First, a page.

Leeann Stanford, Bideford, Devon

Roman ruins, River Tees

Photograph: Peter Jordan/Alamy

Piercebridge Roman Fort is a fascinating ancient monument in the quaint village of Piercebridge on the banks of the Tees. The site is a perfect place for rest along the beautiful Teesdale Way. There were Romans here from about AD70 until at least the early fifth century. There was an associated bathhouse at Piercebridge, and another vicus (settlement) and a villa south of the river at Cliffe. The fort was on Dere Street, the famous Roman road joining York to the far north of England. It was strategically placed to control the crossing of the Tees, and ruins of the ancient bridge can be found close to the fort.
Mike Ladyman, Manchester

Iron age settlement, Rousay

Photograph: Ashley Cooper /Alamy

Any visit to Orkney involves literally tripping over some archaeology, but it’s well worth looking beyond Skara Brae. The isle of Rousay is wonderful as an easy day trip from mainland Orkney, and would make for a gorgeous (hilly!) cycle trip. On the salt-swept south shore, Midhowe Broch is more exposed and more evocative of daily life than its better-known neighbour across the sound at Gurness (and free to access, down a steep footpath). Close to the broch are Midhowe tomb and the remains of a farm. The continuity of architecture across the ages, the small, daily life of humans and connection to the landscape are palpable in the tumbled stones. A moving spot with sweeping views!
Aster, Scotland

Danebury hillfort, Hampshire

Photograph: Alamy

Hampshire is definitely the place to go to visit an iron age hillfort. Danebury is incredible, in its amazing setting. It’s almost magical, when you see the once hidden gateway, and it does not take much imagination to visualise those who so many years ago maintained Danebury’s defences. To think a community of around 350 people lived here for more than 400 years! Imagine the people having to fight off invaders – the noise, the chaos, and most probably death of many in the fight. It was in 1958 that Hampshire Council bought the hill fort; thankfully they did, allowing us all to see and enjoy!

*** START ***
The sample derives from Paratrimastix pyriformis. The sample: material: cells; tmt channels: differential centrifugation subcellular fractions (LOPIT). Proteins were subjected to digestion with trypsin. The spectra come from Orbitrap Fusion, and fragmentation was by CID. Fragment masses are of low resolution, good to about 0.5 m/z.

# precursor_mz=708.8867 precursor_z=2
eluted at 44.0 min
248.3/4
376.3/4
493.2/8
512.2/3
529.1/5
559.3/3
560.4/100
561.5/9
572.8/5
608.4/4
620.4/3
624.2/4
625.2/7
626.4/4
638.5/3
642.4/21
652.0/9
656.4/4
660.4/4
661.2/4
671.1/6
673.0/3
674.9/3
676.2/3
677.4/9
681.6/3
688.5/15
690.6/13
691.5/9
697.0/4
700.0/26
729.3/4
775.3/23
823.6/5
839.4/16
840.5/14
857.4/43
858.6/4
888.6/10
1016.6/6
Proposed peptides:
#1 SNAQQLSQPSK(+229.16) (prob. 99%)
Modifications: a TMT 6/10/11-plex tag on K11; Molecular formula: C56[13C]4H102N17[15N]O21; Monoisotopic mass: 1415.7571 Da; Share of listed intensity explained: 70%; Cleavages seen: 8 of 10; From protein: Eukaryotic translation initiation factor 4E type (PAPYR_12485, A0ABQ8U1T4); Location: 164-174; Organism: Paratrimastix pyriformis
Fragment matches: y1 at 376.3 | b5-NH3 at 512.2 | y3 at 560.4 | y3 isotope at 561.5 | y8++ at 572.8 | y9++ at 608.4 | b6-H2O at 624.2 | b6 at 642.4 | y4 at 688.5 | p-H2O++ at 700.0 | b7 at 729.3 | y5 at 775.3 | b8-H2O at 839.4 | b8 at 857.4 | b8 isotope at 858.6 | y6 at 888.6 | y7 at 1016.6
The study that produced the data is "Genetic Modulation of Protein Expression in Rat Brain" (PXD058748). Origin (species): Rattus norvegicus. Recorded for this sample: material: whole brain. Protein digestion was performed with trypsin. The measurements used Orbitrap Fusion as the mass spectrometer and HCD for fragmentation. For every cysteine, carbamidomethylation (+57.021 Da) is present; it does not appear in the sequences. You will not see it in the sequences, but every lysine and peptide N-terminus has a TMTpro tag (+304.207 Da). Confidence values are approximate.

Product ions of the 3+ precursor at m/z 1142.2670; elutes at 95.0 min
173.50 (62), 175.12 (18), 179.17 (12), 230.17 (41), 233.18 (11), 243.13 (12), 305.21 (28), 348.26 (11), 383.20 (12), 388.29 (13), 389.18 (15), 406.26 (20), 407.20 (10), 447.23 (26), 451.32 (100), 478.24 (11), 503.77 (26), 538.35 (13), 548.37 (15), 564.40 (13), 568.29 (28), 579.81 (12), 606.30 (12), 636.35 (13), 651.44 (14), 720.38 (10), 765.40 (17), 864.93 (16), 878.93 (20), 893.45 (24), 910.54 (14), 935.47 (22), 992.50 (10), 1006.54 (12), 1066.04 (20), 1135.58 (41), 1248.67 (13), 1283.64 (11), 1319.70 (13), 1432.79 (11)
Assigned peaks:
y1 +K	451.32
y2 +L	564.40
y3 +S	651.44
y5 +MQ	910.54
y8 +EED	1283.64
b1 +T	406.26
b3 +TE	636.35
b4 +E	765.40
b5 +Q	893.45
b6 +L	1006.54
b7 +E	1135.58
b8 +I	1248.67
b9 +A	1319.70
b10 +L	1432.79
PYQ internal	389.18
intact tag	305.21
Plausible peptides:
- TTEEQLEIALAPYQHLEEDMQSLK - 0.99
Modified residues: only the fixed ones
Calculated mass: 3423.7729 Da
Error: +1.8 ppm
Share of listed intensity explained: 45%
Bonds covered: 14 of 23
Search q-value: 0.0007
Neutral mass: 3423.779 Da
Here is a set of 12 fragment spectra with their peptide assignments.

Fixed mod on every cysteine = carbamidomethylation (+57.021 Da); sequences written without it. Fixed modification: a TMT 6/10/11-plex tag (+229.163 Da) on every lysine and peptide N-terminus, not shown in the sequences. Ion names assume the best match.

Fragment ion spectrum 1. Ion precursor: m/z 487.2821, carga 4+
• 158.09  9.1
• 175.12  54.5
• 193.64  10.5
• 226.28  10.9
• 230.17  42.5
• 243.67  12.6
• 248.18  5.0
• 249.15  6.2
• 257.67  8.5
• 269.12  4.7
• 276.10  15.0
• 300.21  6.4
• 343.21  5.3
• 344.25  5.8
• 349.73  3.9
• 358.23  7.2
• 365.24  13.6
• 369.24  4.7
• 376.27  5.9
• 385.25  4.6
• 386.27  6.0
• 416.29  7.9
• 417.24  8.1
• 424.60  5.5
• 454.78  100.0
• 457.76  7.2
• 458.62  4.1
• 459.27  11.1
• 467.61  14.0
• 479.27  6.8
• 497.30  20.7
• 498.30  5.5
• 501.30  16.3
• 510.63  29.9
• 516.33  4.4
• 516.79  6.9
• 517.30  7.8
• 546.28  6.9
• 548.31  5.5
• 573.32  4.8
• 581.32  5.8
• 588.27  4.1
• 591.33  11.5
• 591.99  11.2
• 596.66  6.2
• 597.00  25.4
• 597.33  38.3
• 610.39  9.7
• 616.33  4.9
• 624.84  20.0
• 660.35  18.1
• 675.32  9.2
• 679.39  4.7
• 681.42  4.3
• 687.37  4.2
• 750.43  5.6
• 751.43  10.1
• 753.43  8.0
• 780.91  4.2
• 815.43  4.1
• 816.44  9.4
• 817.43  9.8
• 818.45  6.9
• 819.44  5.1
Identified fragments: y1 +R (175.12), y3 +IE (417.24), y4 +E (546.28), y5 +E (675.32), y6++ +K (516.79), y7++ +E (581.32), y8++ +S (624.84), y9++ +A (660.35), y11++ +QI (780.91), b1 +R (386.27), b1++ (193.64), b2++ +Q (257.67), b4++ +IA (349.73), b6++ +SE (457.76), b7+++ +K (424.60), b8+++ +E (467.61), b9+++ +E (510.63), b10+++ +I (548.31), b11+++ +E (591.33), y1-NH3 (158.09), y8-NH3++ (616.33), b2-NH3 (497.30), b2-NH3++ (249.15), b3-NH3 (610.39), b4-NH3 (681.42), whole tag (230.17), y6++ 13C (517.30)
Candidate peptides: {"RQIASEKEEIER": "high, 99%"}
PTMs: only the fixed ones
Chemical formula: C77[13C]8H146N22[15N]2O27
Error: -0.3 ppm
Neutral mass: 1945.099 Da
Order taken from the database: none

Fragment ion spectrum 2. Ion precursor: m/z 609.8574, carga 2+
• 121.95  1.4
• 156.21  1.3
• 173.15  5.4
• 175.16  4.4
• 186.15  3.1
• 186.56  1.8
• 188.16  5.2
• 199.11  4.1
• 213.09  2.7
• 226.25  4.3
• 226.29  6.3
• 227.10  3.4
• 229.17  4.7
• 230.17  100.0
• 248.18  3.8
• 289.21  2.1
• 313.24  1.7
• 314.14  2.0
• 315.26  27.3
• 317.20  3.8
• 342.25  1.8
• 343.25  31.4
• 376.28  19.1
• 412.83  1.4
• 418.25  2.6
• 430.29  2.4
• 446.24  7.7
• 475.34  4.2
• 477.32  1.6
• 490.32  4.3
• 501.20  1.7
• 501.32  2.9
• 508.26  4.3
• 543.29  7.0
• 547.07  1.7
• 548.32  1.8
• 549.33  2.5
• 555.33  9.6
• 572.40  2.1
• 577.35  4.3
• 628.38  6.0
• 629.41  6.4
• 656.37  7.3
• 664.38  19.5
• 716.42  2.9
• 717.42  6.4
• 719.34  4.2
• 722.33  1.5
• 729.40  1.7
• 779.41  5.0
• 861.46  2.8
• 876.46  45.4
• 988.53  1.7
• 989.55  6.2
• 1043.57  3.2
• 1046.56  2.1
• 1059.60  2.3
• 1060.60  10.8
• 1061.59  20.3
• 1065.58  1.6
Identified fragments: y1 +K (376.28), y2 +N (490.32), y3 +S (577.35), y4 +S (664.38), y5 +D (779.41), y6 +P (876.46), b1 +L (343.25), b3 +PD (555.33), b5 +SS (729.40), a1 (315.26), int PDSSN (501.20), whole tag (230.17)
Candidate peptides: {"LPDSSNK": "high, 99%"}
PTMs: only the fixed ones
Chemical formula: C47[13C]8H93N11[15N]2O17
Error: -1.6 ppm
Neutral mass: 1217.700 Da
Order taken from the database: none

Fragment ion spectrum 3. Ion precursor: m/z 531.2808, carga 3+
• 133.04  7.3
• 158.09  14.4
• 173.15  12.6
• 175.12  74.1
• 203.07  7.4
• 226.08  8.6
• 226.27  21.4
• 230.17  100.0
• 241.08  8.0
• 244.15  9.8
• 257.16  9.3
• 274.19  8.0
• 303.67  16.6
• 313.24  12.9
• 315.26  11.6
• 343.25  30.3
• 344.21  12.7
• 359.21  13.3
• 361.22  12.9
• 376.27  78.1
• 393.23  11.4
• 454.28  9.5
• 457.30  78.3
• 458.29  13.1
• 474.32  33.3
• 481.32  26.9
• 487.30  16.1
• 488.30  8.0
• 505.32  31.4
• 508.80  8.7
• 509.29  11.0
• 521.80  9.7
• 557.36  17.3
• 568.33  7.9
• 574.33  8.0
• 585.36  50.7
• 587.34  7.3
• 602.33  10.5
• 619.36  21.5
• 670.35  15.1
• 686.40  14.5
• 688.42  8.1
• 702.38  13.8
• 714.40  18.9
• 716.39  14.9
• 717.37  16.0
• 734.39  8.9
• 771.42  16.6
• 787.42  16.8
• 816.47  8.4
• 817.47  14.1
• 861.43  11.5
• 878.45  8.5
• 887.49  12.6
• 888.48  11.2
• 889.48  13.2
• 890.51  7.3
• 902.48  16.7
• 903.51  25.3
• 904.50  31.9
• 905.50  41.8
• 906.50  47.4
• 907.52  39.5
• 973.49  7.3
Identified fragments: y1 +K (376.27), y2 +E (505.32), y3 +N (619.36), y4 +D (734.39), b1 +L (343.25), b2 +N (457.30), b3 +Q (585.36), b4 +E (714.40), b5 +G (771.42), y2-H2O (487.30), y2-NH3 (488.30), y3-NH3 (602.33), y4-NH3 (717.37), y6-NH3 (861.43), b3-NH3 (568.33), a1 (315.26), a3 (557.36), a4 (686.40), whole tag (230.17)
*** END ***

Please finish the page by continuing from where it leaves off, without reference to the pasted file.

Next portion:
Meryl Clark, Surrey

Druids’ haunt, Dartmoor

Photograph: Ian G Dagnall/Alamy

My favourite, most magical place is Wistman’s Wood, Devon. It is one of only three remote high-altitude oakwoods on Dartmoor. It is said to be a sacred grove of the Druids – just a magical place! To get there, all you need is a windcheater coat and a passion for finding the most natural places. You can find a small car park near the Two Bridges hotel. It is an easy quarter-mile walk.
Katarzyna Drabek, Cambridge

Roman palace, West Sussex

Mosaic at Fishbourne Roman Palace. Photograph: Lesley Pardoe/Alamy

At Fishbourne Roman Palace near Chichester the floors are amazingly well preserved, and it has the largest collection of in situ Roman floor mosaics in the UK. The location is also worth a visit, as it’s close to the ancient Chichester harbour.
Rose Skelton Pearson, Hove

July 14, 2022 at 03:41PM Guardian readers